The doping profile has an approximately Gaussian shape. The maximum value of the net dopant concentration profile is high enough such that a potential barrier corresponding to the doping maximum is at least about 10 times greater than kT, where k is the Botzmann constant and T is absolute temperature in Kelvins so as to prevent dark current carriers from having enough energy to penetrate to the front side via thermionic emission. The insulation layer itself can function as an anti-reflection coating. In another embodiment, at least one layer of a material is deposited on a side of the insulating layer opposite the semiconductor substrate which functions as an anti-reflection coating for electromagnetic radiation over a predetermined range of wavelengths. In still another embodiment, the insulation layer is completely removed and at least one layer of a material is deposited on the semiconductor substrate which acts as an anti-reflection coating.

The method for manufacturing the back-illuminated imager is compatible with conventional semiconductor foundry processing. Starting with a UTSOI substrate, a semiconductor layer having a graded doping profile is created before front-side component fabrication. The method includes the steps of providing a substrate comprising a mechanical substrate, an insulator layer, and a semiconductor substrate; growing an epitaxial layer on the semiconductor substrate while simultaneously causing diffusion of the one or more dopants into the epitaxial layer such that, at completion of the growing of the epitaxial layer, there exists a net dopant concentration profile in the semiconductor substrate and the epitaxial layer which has a maximum value at a predetermined distance from the interface of the insulating layer and the semiconductor substrate and which decreases monotonically on both sides of the profile from the maximum value within the semiconductor substrate and the epitaxial layer; and fabricating one or more imaging components in the epitaxial layer. In another embodiment, the method further includes the steps of growing a second insulation layer on the semiconductor substrate before the fabricating one or more imaging components in the epitaxial layer; implanting doping ions through the second insulation layer; and removing the second insulation layer.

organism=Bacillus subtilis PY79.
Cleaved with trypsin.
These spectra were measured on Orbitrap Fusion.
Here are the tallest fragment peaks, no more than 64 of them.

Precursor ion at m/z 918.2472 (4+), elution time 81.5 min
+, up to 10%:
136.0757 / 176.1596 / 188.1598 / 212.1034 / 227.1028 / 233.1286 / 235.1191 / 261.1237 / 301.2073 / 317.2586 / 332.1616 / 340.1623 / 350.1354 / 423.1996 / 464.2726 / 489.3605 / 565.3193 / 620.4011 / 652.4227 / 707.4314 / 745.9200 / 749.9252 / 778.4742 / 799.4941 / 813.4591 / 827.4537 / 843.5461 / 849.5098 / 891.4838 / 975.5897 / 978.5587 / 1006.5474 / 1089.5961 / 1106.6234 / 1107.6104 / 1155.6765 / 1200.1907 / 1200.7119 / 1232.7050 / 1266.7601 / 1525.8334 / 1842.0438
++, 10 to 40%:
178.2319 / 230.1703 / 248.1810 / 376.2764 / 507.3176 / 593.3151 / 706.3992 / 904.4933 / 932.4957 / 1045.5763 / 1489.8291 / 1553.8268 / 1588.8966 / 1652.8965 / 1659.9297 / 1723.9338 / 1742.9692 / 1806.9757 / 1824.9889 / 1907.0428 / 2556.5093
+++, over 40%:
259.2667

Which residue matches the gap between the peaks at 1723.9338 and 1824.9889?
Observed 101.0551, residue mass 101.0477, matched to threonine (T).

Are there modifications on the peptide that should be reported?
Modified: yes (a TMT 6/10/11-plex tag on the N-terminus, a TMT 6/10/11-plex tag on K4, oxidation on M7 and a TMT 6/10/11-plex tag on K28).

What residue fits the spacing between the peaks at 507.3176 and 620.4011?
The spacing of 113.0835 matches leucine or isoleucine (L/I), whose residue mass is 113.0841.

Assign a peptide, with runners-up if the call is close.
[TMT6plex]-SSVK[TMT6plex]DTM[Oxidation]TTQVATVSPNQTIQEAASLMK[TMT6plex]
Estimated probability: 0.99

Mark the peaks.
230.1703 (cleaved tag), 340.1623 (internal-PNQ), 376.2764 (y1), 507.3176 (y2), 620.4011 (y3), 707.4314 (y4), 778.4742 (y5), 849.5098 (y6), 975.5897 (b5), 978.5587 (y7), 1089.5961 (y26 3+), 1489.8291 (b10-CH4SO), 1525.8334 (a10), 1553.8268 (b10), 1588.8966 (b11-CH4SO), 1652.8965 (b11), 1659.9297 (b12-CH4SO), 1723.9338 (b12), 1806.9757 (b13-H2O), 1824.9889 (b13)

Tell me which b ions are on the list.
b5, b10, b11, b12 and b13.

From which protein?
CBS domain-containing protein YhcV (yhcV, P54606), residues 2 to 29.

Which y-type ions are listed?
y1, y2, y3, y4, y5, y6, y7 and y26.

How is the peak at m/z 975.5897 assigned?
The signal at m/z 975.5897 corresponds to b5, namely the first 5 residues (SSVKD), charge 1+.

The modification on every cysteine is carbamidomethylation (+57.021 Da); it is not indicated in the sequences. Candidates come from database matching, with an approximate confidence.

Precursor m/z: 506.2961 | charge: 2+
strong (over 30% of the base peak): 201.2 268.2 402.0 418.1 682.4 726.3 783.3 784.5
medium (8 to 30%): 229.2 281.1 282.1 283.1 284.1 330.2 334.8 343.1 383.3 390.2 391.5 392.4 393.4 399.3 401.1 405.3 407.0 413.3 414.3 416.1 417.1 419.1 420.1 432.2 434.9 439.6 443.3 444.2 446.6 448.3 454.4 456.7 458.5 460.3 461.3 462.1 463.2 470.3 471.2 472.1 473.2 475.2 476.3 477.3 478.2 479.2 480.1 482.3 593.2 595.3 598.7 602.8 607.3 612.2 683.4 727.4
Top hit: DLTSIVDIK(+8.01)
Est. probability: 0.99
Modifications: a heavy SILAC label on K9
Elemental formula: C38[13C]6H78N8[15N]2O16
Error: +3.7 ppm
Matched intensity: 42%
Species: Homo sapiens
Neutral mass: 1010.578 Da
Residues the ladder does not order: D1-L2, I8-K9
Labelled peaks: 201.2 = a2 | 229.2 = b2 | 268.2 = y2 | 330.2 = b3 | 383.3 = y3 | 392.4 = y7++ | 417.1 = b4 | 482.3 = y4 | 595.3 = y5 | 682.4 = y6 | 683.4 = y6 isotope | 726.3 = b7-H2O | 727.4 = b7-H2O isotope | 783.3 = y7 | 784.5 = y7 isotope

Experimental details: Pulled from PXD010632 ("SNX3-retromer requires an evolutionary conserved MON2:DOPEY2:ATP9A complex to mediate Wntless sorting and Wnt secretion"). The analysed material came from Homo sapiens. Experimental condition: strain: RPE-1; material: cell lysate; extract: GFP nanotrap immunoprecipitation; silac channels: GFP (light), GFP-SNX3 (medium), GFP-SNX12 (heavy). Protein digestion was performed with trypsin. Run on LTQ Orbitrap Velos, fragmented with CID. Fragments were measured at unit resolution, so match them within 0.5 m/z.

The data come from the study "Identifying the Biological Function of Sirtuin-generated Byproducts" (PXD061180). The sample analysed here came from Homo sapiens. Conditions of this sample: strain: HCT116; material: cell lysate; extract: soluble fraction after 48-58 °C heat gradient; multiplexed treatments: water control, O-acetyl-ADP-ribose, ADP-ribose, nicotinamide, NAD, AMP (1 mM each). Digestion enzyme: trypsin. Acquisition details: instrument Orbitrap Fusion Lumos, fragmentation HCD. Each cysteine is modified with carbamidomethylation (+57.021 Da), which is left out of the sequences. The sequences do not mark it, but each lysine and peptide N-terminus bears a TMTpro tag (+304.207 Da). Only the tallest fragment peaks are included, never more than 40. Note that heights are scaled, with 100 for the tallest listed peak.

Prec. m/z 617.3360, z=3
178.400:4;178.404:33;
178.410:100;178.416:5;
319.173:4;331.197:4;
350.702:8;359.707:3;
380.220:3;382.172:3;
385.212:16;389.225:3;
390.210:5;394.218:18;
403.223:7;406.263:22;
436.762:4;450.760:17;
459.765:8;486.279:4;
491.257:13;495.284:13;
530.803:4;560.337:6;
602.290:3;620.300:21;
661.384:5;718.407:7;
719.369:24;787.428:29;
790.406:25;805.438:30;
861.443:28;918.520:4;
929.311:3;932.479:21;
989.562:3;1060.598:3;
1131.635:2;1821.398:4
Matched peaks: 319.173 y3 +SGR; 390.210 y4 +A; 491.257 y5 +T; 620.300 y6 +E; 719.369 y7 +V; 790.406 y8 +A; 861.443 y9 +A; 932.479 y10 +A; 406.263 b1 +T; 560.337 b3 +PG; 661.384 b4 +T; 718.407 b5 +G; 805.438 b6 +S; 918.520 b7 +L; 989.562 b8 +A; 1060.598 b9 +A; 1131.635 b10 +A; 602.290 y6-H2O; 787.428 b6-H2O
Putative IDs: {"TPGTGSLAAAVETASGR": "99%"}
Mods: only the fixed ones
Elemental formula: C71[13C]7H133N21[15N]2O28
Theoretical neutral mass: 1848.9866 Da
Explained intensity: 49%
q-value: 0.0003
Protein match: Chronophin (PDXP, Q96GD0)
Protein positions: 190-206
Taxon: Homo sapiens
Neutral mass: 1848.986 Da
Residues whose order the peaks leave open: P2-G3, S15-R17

SUMMARY DESCRIPTION OF THE DRAWINGS

FIGS. 1A, 1B, 1C, 1D, and 1E show an embodiment of process for fabricating a back-illuminated imaging device on a UTSOI substrate;

FIG. 2 shows an initial doping profile in a semiconductor substrate;

FIG. 3 shows a doping profile following growth of an epitaxial layer;

FIG. 4 shows the doping profile of FIG. 3 on a larger distance scale;

FIG. 5 shows a complete device structure and associated doping profile resulting from an embodiment of process;

FIG. 6 shows an actual doping profile, obtained by SIMS; and

FIG. 7 shows a doping profile following the grow of an epitaxial layer using a process which reduces or eliminates dark current, according to another embodiment of the present invention.

DETAILED DESCRIPTION OF THE INVENTION

The following embodiments are intended as exemplary, and not limiting. In keeping with common practice, figures are not necessarily drawn to scale.

FIGS. 1A, 1B, 1C, and 1D illustrate an embodiment of a process and a resulting structure. FIG. 1A illustrates initial substrate 10 sometimes referred to in the art as an ultra-thin semiconductor-on-insulator (UTSOI) substrate. FIG. 1B illustrates the state of process embodiment following growth of epitaxial layer 30. FIG. 1C illustrates the state of process embodiment following a step of fabrication of imaging components 45 on and in epitaxial layer 30. As part of this step, one or more electrical junctions, or “pn-junctions” 40 are formed in epitaxial layer 30. FIG. 1D illustrates a completed state of the process and the resulting imaging device. FIG. 1E illustrates the state of process embodiment following an optional step of growing one or more anti-reflective coatings. Details of each step follow.